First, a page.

Using results of tests from different labs, said odds that blood found near the victims came from a black person other than Simpson were 240,000-to-1; said chances that a blood stain on a sock found near Simpson’s bed came from a white person other than Ms. Simpson were 21 billion-to-1; testified he didn’t understand where Simpson’s blood came from to contaminate the sample picked up on a walkway near the bodies of Ms. Simpson and Goldman; said there was a larger concentration of DNA on blood collected two weeks after the killings from the back gate than in blood collected from other areas the day after the killings. Said Simpson’s DNA matched that found in blood on the rear gate at the murder scene, a sock on his bedroom floor, driver’s side carpet of his Bronco and the driver’s side door mat.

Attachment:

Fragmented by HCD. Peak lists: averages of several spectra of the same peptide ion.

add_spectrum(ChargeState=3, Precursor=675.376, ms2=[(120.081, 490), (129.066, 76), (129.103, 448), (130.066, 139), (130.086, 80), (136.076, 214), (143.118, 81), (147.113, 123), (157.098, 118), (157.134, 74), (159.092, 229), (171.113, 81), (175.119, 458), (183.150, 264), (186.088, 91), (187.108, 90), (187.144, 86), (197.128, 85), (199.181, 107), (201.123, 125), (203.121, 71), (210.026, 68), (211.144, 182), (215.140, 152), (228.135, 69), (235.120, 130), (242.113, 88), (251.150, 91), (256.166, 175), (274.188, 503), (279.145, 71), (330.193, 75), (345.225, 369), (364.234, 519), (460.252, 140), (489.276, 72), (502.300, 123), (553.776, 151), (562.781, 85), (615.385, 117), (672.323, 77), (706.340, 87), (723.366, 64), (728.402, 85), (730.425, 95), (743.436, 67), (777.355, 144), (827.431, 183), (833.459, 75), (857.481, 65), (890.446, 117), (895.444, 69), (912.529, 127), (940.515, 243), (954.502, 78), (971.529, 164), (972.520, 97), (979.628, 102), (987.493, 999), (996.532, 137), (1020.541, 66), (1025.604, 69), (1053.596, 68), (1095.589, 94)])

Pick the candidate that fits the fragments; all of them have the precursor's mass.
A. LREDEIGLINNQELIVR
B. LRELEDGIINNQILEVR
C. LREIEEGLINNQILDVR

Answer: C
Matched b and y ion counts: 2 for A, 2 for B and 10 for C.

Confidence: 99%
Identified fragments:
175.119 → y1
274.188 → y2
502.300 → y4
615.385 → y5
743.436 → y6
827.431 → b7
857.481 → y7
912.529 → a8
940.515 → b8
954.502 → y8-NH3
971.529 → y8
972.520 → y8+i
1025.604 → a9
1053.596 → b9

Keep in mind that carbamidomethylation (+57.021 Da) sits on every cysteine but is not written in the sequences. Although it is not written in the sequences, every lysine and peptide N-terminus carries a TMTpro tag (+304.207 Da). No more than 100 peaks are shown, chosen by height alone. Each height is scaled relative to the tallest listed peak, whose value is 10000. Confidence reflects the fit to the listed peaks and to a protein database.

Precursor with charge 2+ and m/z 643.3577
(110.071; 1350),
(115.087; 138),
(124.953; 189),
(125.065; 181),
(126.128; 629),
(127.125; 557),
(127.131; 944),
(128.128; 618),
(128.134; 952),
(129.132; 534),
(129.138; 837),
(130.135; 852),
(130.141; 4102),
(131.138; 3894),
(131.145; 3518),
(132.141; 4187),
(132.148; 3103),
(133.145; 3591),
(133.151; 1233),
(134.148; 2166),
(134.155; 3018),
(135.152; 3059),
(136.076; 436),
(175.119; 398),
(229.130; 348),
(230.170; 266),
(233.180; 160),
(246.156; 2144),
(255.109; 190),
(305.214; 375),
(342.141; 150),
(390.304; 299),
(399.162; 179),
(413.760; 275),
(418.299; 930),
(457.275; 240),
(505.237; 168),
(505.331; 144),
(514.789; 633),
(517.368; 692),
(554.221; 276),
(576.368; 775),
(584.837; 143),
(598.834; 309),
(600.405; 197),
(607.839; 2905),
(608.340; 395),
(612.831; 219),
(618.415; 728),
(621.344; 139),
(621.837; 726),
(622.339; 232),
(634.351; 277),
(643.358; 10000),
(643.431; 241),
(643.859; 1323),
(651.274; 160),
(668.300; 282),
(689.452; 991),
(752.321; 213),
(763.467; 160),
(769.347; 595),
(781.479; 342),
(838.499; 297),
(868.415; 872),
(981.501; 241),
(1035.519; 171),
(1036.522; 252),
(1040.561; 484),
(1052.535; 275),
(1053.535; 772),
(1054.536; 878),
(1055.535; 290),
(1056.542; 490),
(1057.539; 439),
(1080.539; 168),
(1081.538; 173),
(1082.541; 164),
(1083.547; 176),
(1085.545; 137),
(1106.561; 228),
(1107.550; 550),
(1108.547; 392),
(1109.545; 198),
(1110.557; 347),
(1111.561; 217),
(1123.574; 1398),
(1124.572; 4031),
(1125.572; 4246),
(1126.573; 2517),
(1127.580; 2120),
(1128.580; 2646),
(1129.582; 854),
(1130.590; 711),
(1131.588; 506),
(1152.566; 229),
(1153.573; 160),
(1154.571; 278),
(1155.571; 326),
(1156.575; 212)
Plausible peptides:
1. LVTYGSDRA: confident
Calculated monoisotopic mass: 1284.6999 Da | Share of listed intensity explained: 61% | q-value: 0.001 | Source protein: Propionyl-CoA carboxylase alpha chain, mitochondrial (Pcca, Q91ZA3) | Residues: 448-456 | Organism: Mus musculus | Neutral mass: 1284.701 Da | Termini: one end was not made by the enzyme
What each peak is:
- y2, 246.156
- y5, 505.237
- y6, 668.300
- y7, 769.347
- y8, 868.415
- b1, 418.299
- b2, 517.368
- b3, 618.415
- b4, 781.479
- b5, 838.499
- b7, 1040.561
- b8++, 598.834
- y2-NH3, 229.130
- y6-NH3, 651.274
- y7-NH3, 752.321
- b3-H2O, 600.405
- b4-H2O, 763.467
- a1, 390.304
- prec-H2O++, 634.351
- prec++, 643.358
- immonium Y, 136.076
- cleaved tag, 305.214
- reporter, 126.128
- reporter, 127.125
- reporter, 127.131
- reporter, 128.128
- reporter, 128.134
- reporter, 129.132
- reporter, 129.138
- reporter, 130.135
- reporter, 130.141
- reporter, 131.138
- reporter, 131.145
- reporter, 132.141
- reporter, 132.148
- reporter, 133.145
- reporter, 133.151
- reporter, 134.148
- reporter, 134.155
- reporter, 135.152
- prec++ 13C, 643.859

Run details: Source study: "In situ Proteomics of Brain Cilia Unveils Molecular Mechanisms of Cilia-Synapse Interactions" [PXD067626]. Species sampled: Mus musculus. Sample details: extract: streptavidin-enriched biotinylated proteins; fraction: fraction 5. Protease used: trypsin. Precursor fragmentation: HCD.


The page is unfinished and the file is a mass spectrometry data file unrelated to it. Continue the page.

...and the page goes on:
RENEE MONTGOMERY: Criminalist with the state Department of Justice; conducted the bulk of the D1S80 DNA tests done by the DOJ; said her results showed Simpson’s DNA consistent with that in the blood drop found closest to the bodies, two blood drops from the condo walkway and a drop taken from the driveway at his estate; provided a long list of D1S80 results, many of which matched conclusions reached in other types of DNA tests; said none of the stains taken from clothing worn by the victims could have been left by Simpson; said criminalists are always concerned about contamination.

Said wishful thinking wouldn’t change lab results; said she was not told by prosecutors to use defense expert Dr. Edward T. Blake’s name as often as she could; said she had taken steps any responsible scientist would have taken in all of her tests.